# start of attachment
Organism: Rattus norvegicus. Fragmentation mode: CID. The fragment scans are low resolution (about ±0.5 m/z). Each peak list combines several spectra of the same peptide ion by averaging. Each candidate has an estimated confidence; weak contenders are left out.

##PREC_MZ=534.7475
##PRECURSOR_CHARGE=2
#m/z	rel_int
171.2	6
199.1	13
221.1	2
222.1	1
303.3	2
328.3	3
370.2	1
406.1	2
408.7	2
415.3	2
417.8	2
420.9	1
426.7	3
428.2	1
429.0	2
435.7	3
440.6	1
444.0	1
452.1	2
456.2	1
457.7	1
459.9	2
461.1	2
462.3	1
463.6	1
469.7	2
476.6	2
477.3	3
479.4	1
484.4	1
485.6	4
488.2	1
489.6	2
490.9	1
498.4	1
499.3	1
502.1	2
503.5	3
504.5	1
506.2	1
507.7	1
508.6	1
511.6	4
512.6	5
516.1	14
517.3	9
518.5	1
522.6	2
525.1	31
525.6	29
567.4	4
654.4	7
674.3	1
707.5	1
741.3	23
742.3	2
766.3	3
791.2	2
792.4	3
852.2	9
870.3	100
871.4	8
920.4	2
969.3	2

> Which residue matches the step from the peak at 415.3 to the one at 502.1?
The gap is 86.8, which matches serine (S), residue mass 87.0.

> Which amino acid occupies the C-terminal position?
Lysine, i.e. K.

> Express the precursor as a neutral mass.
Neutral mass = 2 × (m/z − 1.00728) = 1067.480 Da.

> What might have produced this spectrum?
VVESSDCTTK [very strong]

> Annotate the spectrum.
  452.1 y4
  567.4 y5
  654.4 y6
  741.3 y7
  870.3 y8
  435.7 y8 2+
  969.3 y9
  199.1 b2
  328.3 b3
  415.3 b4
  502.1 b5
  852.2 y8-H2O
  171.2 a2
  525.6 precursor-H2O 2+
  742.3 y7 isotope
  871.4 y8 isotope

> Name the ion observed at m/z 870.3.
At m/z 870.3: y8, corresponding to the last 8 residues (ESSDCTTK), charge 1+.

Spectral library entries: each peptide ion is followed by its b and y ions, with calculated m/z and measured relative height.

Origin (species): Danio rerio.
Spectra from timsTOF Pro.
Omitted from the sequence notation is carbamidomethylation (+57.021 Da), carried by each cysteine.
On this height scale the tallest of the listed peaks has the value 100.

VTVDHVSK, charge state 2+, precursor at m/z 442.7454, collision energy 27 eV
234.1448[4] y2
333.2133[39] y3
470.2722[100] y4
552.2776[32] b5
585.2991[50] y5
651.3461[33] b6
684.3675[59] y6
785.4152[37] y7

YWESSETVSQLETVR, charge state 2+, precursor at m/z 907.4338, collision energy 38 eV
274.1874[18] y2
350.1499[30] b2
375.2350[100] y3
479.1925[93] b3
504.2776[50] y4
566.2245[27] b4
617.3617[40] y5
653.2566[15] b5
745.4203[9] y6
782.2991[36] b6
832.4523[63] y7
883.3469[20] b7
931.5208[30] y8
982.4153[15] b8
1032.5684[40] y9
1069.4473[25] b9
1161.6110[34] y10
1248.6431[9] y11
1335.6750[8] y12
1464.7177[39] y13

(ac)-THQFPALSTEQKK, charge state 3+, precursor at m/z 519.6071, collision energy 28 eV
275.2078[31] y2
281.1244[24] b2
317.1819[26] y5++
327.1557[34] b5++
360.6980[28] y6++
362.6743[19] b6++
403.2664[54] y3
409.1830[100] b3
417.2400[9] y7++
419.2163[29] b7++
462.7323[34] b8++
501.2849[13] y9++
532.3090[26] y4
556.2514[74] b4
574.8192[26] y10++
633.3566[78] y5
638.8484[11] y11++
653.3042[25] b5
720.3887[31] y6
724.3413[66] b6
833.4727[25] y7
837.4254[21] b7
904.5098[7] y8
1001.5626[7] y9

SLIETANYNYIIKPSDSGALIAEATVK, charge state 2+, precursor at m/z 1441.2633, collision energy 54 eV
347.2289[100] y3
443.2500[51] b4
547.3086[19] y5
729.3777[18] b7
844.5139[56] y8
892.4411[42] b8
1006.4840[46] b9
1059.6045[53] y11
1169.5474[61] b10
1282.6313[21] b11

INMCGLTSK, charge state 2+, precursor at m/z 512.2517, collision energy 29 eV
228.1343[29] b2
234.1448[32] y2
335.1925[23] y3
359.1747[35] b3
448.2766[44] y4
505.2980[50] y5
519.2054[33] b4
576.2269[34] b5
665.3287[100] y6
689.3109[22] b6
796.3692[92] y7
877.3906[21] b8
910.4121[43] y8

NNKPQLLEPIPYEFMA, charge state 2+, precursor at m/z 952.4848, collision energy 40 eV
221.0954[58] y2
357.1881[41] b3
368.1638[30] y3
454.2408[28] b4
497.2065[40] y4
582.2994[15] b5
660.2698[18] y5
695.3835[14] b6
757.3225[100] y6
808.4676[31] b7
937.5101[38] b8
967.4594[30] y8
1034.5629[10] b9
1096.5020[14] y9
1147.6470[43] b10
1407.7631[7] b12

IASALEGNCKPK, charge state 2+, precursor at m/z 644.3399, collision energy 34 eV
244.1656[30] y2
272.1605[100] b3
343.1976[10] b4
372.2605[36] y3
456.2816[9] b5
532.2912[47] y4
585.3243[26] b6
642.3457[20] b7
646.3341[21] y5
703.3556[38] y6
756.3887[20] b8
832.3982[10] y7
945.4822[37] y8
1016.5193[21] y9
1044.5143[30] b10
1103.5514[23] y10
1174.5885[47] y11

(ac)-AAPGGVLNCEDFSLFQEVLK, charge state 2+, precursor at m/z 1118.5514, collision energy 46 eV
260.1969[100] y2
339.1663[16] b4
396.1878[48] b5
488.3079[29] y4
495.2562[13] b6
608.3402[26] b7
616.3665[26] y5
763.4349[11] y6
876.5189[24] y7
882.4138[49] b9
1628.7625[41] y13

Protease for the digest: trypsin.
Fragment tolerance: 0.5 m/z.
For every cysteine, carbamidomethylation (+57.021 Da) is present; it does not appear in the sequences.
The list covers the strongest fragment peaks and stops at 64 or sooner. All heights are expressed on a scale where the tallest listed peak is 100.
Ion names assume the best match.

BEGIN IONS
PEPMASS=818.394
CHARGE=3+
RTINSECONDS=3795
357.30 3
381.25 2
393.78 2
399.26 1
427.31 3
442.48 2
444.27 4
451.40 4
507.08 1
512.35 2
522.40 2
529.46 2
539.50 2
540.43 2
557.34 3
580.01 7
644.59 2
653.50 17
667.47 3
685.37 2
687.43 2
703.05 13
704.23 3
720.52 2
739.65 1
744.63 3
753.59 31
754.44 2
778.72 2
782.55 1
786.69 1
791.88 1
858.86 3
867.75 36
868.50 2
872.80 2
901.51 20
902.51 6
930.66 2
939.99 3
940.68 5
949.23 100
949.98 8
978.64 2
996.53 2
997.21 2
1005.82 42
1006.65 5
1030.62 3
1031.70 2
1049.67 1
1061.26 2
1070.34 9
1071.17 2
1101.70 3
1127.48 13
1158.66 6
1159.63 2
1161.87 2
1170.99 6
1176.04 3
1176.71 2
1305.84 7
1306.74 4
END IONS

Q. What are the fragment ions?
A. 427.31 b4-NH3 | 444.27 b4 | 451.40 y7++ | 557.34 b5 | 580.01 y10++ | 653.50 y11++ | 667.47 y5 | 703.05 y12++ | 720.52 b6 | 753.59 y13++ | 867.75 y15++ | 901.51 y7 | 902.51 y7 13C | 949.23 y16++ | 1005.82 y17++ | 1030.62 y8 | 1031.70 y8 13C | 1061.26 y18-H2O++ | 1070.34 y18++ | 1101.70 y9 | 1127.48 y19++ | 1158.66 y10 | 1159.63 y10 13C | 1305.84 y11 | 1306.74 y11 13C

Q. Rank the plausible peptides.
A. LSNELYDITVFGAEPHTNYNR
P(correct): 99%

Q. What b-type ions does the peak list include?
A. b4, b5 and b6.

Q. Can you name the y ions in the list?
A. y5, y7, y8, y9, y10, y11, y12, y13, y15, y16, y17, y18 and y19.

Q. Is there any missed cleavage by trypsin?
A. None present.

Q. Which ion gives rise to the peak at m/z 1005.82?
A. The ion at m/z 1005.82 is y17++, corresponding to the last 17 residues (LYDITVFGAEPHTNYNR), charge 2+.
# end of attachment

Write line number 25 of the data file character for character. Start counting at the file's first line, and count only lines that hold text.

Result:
457.7	1